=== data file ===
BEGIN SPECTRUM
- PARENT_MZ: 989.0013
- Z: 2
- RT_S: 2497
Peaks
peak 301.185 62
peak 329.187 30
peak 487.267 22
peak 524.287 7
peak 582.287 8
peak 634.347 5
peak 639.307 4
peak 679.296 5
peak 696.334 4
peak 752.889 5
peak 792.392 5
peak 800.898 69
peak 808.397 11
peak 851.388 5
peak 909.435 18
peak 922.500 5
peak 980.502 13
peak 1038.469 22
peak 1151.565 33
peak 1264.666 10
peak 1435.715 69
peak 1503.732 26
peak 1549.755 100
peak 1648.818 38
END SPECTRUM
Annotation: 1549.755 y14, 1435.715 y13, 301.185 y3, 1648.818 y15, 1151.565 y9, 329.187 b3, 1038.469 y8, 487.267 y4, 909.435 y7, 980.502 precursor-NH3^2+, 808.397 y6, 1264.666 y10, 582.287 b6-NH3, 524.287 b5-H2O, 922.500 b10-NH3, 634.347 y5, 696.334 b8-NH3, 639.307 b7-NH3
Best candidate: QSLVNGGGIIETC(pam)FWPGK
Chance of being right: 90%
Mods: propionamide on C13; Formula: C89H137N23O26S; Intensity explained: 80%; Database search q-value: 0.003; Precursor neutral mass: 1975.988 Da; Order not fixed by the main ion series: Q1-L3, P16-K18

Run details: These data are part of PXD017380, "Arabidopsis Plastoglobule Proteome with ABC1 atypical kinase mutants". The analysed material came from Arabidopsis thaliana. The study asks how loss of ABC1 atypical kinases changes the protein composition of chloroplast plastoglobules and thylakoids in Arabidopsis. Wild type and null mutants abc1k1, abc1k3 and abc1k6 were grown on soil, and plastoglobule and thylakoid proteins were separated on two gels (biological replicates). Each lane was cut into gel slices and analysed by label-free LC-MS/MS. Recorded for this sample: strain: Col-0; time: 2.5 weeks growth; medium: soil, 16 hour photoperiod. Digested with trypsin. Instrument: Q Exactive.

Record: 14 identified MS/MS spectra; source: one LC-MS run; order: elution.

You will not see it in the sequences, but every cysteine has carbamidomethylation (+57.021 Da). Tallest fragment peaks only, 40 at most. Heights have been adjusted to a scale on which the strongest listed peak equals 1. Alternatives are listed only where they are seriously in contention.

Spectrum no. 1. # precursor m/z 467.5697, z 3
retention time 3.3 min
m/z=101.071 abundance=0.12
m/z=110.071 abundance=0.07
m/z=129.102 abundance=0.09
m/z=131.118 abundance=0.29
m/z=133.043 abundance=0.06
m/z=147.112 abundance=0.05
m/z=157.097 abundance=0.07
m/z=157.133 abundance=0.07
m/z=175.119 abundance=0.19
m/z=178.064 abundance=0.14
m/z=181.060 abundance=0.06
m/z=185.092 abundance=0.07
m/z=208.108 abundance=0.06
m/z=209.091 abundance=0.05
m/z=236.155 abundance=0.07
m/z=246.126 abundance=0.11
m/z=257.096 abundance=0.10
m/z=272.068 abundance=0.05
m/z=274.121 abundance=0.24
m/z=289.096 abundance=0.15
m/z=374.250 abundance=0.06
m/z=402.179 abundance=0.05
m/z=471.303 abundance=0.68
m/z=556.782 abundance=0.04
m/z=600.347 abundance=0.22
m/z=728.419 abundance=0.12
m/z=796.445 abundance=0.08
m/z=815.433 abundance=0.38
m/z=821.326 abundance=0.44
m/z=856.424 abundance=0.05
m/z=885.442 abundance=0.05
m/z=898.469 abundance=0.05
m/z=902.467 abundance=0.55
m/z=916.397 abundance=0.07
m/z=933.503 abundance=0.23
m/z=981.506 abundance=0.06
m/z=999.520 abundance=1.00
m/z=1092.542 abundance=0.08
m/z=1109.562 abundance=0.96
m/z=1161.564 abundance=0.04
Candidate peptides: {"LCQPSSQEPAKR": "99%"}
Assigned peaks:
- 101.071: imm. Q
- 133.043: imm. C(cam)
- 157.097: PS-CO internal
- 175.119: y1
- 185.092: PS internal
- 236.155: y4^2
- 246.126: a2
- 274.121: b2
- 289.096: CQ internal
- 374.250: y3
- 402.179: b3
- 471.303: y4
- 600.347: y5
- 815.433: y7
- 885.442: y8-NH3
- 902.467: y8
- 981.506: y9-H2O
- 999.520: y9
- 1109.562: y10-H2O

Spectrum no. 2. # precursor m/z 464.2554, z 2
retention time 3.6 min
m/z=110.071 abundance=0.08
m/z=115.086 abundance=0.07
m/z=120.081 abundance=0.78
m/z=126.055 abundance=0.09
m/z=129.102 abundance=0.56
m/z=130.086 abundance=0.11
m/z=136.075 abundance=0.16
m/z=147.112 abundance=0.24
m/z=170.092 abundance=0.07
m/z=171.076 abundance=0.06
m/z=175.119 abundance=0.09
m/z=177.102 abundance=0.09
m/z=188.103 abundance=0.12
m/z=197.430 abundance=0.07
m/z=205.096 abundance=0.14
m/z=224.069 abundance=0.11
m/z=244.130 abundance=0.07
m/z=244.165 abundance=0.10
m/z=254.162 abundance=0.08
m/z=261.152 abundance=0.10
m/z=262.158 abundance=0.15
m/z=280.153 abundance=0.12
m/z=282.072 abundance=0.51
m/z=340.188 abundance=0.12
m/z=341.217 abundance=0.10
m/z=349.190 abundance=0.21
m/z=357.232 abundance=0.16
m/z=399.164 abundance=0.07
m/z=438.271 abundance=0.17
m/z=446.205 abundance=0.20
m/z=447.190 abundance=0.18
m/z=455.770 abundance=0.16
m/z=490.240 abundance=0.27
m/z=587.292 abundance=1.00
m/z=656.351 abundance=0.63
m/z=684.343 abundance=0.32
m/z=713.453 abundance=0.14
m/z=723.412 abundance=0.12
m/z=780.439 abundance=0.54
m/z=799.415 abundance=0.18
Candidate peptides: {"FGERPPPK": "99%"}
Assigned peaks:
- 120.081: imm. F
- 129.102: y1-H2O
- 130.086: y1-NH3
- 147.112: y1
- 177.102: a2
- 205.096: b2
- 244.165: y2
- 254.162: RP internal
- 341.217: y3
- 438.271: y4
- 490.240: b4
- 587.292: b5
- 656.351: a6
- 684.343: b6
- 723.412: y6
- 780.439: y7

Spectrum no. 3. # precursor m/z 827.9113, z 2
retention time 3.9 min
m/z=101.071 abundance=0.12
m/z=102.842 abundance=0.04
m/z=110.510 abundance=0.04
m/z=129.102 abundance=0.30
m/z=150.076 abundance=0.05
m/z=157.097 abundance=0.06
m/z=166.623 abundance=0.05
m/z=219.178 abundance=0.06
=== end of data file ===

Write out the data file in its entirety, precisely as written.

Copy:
BEGIN SPECTRUM
- PARENT_MZ: 989.0013
- Z: 2
- RT_S: 2497
Peaks
peak 301.185 62
peak 329.187 30
peak 487.267 22
peak 524.287 7
peak 582.287 8
peak 634.347 5
peak 639.307 4
peak 679.296 5
peak 696.334 4
peak 752.889 5
peak 792.392 5
peak 800.898 69
peak 808.397 11
peak 851.388 5
peak 909.435 18
peak 922.500 5
peak 980.502 13
peak 1038.469 22
peak 1151.565 33
peak 1264.666 10
peak 1435.715 69
peak 1503.732 26
peak 1549.755 100
peak 1648.818 38
END SPECTRUM
Annotation: 1549.755 y14, 1435.715 y13, 301.185 y3, 1648.818 y15, 1151.565 y9, 329.187 b3, 1038.469 y8, 487.267 y4, 909.435 y7, 980.502 precursor-NH3^2+, 808.397 y6, 1264.666 y10, 582.287 b6-NH3, 524.287 b5-H2O, 922.500 b10-NH3, 634.347 y5, 696.334 b8-NH3, 639.307 b7-NH3
Best candidate: QSLVNGGGIIETC(pam)FWPGK
Chance of being right: 90%
Mods: propionamide on C13; Formula: C89H137N23O26S; Intensity explained: 80%; Database search q-value: 0.003; Precursor neutral mass: 1975.988 Da; Order not fixed by the main ion series: Q1-L3, P16-K18

Run details: These data are part of PXD017380, "Arabidopsis Plastoglobule Proteome with ABC1 atypical kinase mutants". The analysed material came from Arabidopsis thaliana. The study asks how loss of ABC1 atypical kinases changes the protein composition of chloroplast plastoglobules and thylakoids in Arabidopsis. Wild type and null mutants abc1k1, abc1k3 and abc1k6 were grown on soil, and plastoglobule and thylakoid proteins were separated on two gels (biological replicates). Each lane was cut into gel slices and analysed by label-free LC-MS/MS. Recorded for this sample: strain: Col-0; time: 2.5 weeks growth; medium: soil, 16 hour photoperiod. Digested with trypsin. Instrument: Q Exactive.

Record: 14 identified MS/MS spectra; source: one LC-MS run; order: elution.

You will not see it in the sequences, but every cysteine has carbamidomethylation (+57.021 Da). Tallest fragment peaks only, 40 at most. Heights have been adjusted to a scale on which the strongest listed peak equals 1. Alternatives are listed only where they are seriously in contention.

Spectrum no. 1. # precursor m/z 467.5697, z 3
retention time 3.3 min
m/z=101.071 abundance=0.12
m/z=110.071 abundance=0.07
m/z=129.102 abundance=0.09
m/z=131.118 abundance=0.29
m/z=133.043 abundance=0.06
m/z=147.112 abundance=0.05
m/z=157.097 abundance=0.07
m/z=157.133 abundance=0.07
m/z=175.119 abundance=0.19
m/z=178.064 abundance=0.14
m/z=181.060 abundance=0.06
m/z=185.092 abundance=0.07
m/z=208.108 abundance=0.06
m/z=209.091 abundance=0.05
m/z=236.155 abundance=0.07
m/z=246.126 abundance=0.11
m/z=257.096 abundance=0.10
m/z=272.068 abundance=0.05
m/z=274.121 abundance=0.24
m/z=289.096 abundance=0.15
m/z=374.250 abundance=0.06
m/z=402.179 abundance=0.05
m/z=471.303 abundance=0.68
m/z=556.782 abundance=0.04
m/z=600.347 abundance=0.22
m/z=728.419 abundance=0.12
m/z=796.445 abundance=0.08
m/z=815.433 abundance=0.38
m/z=821.326 abundance=0.44
m/z=856.424 abundance=0.05
m/z=885.442 abundance=0.05
m/z=898.469 abundance=0.05
m/z=902.467 abundance=0.55
m/z=916.397 abundance=0.07
m/z=933.503 abundance=0.23
m/z=981.506 abundance=0.06
m/z=999.520 abundance=1.00
m/z=1092.542 abundance=0.08
m/z=1109.562 abundance=0.96
m/z=1161.564 abundance=0.04
Candidate peptides: {"LCQPSSQEPAKR": "99%"}
Assigned peaks:
- 101.071: imm. Q
- 133.043: imm. C(cam)
- 157.097: PS-CO internal
- 175.119: y1
- 185.092: PS internal
- 236.155: y4^2
- 246.126: a2
- 274.121: b2
- 289.096: CQ internal
- 374.250: y3
- 402.179: b3
- 471.303: y4
- 600.347: y5
- 815.433: y7
- 885.442: y8-NH3
- 902.467: y8
- 981.506: y9-H2O
- 999.520: y9
- 1109.562: y10-H2O

Spectrum no. 2. # precursor m/z 464.2554, z 2
retention time 3.6 min
m/z=110.071 abundance=0.08
m/z=115.086 abundance=0.07
m/z=120.081 abundance=0.78
m/z=126.055 abundance=0.09
m/z=129.102 abundance=0.56
m/z=130.086 abundance=0.11
m/z=136.075 abundance=0.16
m/z=147.112 abundance=0.24
m/z=170.092 abundance=0.07
m/z=171.076 abundance=0.06
m/z=175.119 abundance=0.09
m/z=177.102 abundance=0.09
m/z=188.103 abundance=0.12
m/z=197.430 abundance=0.07
m/z=205.096 abundance=0.14
m/z=224.069 abundance=0.11
m/z=244.130 abundance=0.07
m/z=244.165 abundance=0.10
m/z=254.162 abundance=0.08
m/z=261.152 abundance=0.10
m/z=262.158 abundance=0.15
m/z=280.153 abundance=0.12
m/z=282.072 abundance=0.51
m/z=340.188 abundance=0.12
m/z=341.217 abundance=0.10
m/z=349.190 abundance=0.21
m/z=357.232 abundance=0.16
m/z=399.164 abundance=0.07
m/z=438.271 abundance=0.17
m/z=446.205 abundance=0.20
m/z=447.190 abundance=0.18
m/z=455.770 abundance=0.16
m/z=490.240 abundance=0.27
m/z=587.292 abundance=1.00
m/z=656.351 abundance=0.63
m/z=684.343 abundance=0.32
m/z=713.453 abundance=0.14
m/z=723.412 abundance=0.12
m/z=780.439 abundance=0.54
m/z=799.415 abundance=0.18
Candidate peptides: {"FGERPPPK": "99%"}
Assigned peaks:
- 120.081: imm. F
- 129.102: y1-H2O
- 130.086: y1-NH3
- 147.112: y1
- 177.102: a2
- 205.096: b2
- 244.165: y2
- 254.162: RP internal
- 341.217: y3
- 438.271: y4
- 490.240: b4
- 587.292: b5
- 656.351: a6
- 684.343: b6
- 723.412: y6
- 780.439: y7

Spectrum no. 3. # precursor m/z 827.9113, z 2
retention time 3.9 min
m/z=101.071 abundance=0.12
m/z=102.842 abundance=0.04
m/z=110.510 abundance=0.04
m/z=129.102 abundance=0.30
m/z=150.076 abundance=0.05
m/z=157.097 abundance=0.06
m/z=166.623 abundance=0.05
m/z=219.178 abundance=0.06